Leadership in Artificial Intelligence possible through responsible data sharing

AI

Data sharing is the new multiplying. Only how can we do this in a controlled way? The European data strategy sees a number of threats “Currently, a small number of large technology companies control a large part of the world’s data. This could discourage other data-driven companies from starting, growing or innovating in the EU”.

Data, together with algorithms, is the building block for AI applications. Though our handling of data is somewhat ambivalent. In private situations we see that people have no problem using applications that also use data for other purposes. In an organizational setting we see that data is strictly protected. Not an illogical way of thinking: data represents value or it is not allowed to make data available because of privacy laws. However, in this way valuable data remains in silos and meaningful AI applications cannot be (easily) realized.

Design data part infrastructure

The report ‘Responsible data sharing‘, published in March 2020, described the need for a data sharing infrastructure. In this report, a prelude was made to how this infrastructure could look like in order to stimulate AI in the Netherlands.

Good news: There are methods and techniques available whereby the data owner retains control over the data. It is also an option that data does not have to be shared, but that this is limited to the results of an algorithm which ‘travels’ along the data sources. With these kinds of solutions, AI applications can be provided with more and better information. To demonstrate this, a number of technical ‘Proof of Concepts’ (PoCs) have been carried out together with the application areas of Health and Care, Public Services, and Energy and Sustainability, whereby so-called ‘ecosystems of trust’ have been set up in practice.

Proof of concept Health and Care

On this page we will elaborate on the proof of concept in healthcare. By means of two use cases, namely the analysis of photographs and lab results focused on COVID-19, it has been demonstrated which solutions are possible for responsible data sharing in practice. This collaboration was established with participants from various organizations including the EMC, LUMC, Health RI, GO-FAIR, UT, TNO and the working groups Health and Care and Data Sharing of the NL AIC.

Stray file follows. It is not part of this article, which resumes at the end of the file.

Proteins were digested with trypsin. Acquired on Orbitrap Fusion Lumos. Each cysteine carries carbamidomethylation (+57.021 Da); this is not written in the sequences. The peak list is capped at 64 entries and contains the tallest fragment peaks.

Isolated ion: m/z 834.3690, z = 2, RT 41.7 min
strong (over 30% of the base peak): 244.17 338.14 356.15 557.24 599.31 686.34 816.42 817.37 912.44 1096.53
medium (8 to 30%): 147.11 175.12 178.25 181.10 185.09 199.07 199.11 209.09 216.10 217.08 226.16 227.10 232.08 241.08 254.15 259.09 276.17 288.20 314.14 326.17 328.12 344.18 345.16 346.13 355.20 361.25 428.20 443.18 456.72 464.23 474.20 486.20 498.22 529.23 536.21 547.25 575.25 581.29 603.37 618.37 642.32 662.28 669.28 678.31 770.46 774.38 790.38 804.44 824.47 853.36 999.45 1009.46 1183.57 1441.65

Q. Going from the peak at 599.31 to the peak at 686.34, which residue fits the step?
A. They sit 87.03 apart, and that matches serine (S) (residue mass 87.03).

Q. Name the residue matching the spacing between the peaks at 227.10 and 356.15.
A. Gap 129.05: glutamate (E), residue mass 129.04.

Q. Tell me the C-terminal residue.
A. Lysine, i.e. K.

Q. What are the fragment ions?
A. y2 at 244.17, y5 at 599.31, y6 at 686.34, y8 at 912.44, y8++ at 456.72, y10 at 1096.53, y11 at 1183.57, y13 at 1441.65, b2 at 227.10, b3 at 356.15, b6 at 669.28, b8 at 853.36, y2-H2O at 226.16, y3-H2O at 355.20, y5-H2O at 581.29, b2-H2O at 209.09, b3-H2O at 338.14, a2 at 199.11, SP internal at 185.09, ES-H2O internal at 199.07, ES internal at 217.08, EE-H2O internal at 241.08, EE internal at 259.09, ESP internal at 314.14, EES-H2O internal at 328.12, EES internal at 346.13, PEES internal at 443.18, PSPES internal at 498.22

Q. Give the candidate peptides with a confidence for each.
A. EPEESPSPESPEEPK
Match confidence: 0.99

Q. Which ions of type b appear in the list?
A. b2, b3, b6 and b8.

Ecosystem

Privacy and trust are crucial principles to address in the generic data sharing infrastructure. Organizations, people (roles), technology (hardware/software) and AI algorithms must be able to be identified and authenticated at all times.

Multiple types of data sharing methodologies can be used to feed AI algorithms. Basically, the choice can be made that data is sent to the algorithm (D2A) or that the algorithm “travels” to the data (A2D). In both cases it is crucial that the algorithm is trusted by everyone in the ecosystem. In this proof of concept both variants (A2D and D2A) have been applied. The A2D algorithm is also known in healthcare as the Personal Health Train.

The coalition also supports the FAIR-principles for the description of available data, in order for ‘Machine2Machine’ communication to be possible. Datasets and services are Findable, Accessible, Interoperable and Reusable. Next to the FAIR principles we apply the reference architecture of IDS. This makes it possible to specify per organization, user, algorithm which data can be used and for which reason. We explain this in more detail in the text below.

International Data Spaces (IDS)

Figure 1 shows the generic data sharing infrastructure based on international standards of IDS. In this case there are three organizations that want to collaborate (LUMC, ErasmusMC & University of Twente). The ecosystem needs to be initialized, which requires a number of generic roles:

  1. The Identity Provider: provides digital certificates to participating organizations to ensure a “trusted ecosystem”.
  2. The Registry: every organization must register within the ecosystem (publishing data services, in accordance with FAIR).
    A) A participating organization installs a ‘secure gateway’.
    B) A participating organisation applies for a digital certificate for identification purposes and installs this certificate on its secure gateway.
    C) The organization registers in the ecosystem:

    1. Is assigned a unique public identification number.
    2. Registers on meta level what kind of data/service is available.

Other organizations in the network can see through the register (similar to a yellow pages function) which organizations are available. They search for services/datasets on a meta-level, purchase services if desired and make agreements about data sharing (access & usage constraints). With the help of IDS it is possible to standardize (technical and governance) on the level of organization, role, service and dataset by means of identification, authentication and authorization.

Virus Outbreak Data Network (VODAN) – Data to Algorithm (D2A)

The data network consists of multiple data sources at different locations regarding COVID-19 specific data. A semantic data model has been made available by GO FAIR (as part of the funding of ZonMW and Philips Foundation under the VODAN-project).